A plane takes off at Midway Airport, kitty-corner from the light-filled studio where Chuck Wilmarth picks up his cup filled with poster paint and dips in his flat brush. He works quickly without sacrificing precision, moving across the canvas, bright white paper that comes in big rolls. For the detail work, he rests his right hand on his left, steadying a much smaller brush as he deftly curves the bristles into an almost perfect circle that punctuates the tableau.
Chuck paints in large scale, gliding along the perimeter of the 30-foot table, wasting little time while imbuing a sense of thoughtfulness that makes the final product clean in its exactness, compelling in its magnitude. His technique is specific, eschewing the easel for a flat surface, which allows the paint to dry rapidly and drip-free.
That paint is also specific: an oil-based poster variety so that the paper doesn’t wrinkle (water-based paint causes unsightly ripples). “It’s very high in pigment,” Chuck’s business partner, Dan Kamba, says. “That’s why, even though it’s on paper, you don’t really see through it.” This is important.
After Chuck completes the final flick of the brush, he steps back to observe his handiwork, a 30-foot banner displaying numbers and letters.
Organic Kiwi, 4 for $1.00
Sweet Tangerines, 2 for $3.00
Green Peppers, 49¢
La Preferida Hominy, $2.99
High pigmentation is what makes Southwest Signs’ signs pop, what makes them shout the necessary information to passersby, who may not realize they need to know that today center-cut beef shanks are $1.59 a pound.
The banner will be cut into individual signs that are themselves big enough to cover the large windows at the corner grocery. Block lettering announces what’s on sale, with price and product in some combination of vibrant colors.
“They need to see Milk, $2.99 a Gallon, ” Dan says. “That’s what has to stand out, no matter what.”
The letters are made with thick strokes by a hand that knows what it’s doing. The confidence in these signs speaks to decades of experience. Even up close, you barely notice the trace amounts of graphite, a light swish of pencil ensuring each letter is the same size so there’s no bunching on either side, like you’d see in a poorly executed homemade lemonade-stand sign (speaking from experience).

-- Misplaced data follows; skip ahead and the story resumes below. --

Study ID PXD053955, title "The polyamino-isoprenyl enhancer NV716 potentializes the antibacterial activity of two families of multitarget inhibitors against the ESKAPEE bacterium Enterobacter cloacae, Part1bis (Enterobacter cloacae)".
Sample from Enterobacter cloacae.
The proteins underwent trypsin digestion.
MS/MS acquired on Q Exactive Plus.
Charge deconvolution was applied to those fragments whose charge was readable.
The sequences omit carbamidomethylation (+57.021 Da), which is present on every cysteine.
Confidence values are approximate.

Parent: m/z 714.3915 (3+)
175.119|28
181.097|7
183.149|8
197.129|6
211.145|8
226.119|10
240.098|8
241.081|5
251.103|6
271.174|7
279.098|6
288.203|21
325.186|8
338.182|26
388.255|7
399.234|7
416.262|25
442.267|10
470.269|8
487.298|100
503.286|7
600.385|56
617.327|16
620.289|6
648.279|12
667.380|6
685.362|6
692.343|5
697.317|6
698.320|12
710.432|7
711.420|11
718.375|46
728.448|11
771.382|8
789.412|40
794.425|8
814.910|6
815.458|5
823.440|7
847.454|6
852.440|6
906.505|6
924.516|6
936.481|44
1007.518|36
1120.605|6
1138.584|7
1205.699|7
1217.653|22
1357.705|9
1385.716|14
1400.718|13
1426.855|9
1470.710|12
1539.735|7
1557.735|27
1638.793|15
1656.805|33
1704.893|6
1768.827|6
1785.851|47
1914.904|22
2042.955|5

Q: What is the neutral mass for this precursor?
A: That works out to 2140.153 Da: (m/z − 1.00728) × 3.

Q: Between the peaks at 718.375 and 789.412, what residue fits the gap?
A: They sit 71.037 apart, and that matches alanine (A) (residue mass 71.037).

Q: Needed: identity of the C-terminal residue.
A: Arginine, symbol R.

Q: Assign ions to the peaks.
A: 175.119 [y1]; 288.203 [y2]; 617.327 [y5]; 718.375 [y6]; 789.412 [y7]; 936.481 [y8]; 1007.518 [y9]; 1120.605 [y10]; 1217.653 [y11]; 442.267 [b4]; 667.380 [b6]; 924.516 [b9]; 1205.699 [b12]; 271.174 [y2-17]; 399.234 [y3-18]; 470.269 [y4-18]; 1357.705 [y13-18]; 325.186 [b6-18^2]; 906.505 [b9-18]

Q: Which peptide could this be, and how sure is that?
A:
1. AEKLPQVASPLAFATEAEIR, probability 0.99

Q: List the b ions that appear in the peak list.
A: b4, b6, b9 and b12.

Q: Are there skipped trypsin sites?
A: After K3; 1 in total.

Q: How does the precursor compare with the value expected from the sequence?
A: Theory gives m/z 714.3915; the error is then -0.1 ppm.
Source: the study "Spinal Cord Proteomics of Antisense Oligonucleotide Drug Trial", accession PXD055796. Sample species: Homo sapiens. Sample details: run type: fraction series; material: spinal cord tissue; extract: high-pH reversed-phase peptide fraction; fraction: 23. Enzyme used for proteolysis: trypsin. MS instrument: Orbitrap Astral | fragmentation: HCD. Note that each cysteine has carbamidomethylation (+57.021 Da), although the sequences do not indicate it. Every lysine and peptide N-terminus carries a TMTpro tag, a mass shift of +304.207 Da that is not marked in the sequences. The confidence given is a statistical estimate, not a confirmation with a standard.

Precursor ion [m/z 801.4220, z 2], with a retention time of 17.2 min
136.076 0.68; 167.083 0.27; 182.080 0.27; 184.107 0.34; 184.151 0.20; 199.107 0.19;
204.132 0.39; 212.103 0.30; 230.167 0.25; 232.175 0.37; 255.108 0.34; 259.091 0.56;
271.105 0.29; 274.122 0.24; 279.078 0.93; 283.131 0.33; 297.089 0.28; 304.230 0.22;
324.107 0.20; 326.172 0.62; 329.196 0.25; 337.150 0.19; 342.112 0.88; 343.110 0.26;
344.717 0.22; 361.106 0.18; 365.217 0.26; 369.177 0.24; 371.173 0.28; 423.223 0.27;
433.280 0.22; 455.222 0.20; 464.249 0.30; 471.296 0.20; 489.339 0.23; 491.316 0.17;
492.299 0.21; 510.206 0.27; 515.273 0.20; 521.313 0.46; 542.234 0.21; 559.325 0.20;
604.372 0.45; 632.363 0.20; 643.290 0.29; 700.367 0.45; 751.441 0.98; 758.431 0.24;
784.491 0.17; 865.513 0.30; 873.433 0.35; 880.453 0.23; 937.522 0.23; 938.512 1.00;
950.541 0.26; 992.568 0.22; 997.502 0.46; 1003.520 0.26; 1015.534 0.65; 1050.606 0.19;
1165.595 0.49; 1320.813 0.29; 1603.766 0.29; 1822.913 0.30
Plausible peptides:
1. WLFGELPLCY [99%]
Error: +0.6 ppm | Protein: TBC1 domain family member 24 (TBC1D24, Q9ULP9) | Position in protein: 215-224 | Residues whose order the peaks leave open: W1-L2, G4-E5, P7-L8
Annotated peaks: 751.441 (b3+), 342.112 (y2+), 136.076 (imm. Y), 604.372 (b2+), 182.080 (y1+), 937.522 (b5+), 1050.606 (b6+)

These grocery store signs, crafted at Southwest Signs’ studio in Clearing, were the first things my husband and I noticed when we moved from central Ohio to Andersonville in the middle of the pandemic. Perhaps it was the result of being strangers in a strange land during lockdown with nothing to do but walk the neighborhood, simultaneously steering clear of neighbors and desperately looking for any signs of life. In between curt but friendly nods with the man who smoked outside the building across the street, we found ourselves delighted by the offerings of the Old World Market at the end of our block, by way of these signs.
“They sell oxtail,” I told my husband one afternoon.
“A bag of Cara Cara oranges for $3.99 isn’t a bad deal,” my husband said to me after one of his morning walks.
Each week, the signs would change, announcing new deals and new products: Pork Neck Bones, 89¢/lb. Stewing Chicken, $1.29/lb. End-Cut Pork Chops, $1.29/lb. Depending on the holiday, the orange, red, and black motif would be swapped out for red, white, and blue (Fourth of July) or green and red (Christmas). Reading the signs felt more like a conversation than marketing. Or at the very least, it seemed to be a stand-in for human interaction when Instacart and Grubhub had made it too easy to live without that.
In August 2021, as we approached our first wedding anniversary, I wondered if I could get my hands on one of those signs. I figured we’d frame it in our kitchen — a kind of cool pop-art/found-art piece to make our guests think we were the clever, creative types. I debated calling Old World Market to see about acquiring one to give as a surprise gift.
Instead, I decided to figure out who made them. A few clicks on Google led me to Carol Kamba, Dan’s wife, who is the receptionist and office manager at Southwest Signs.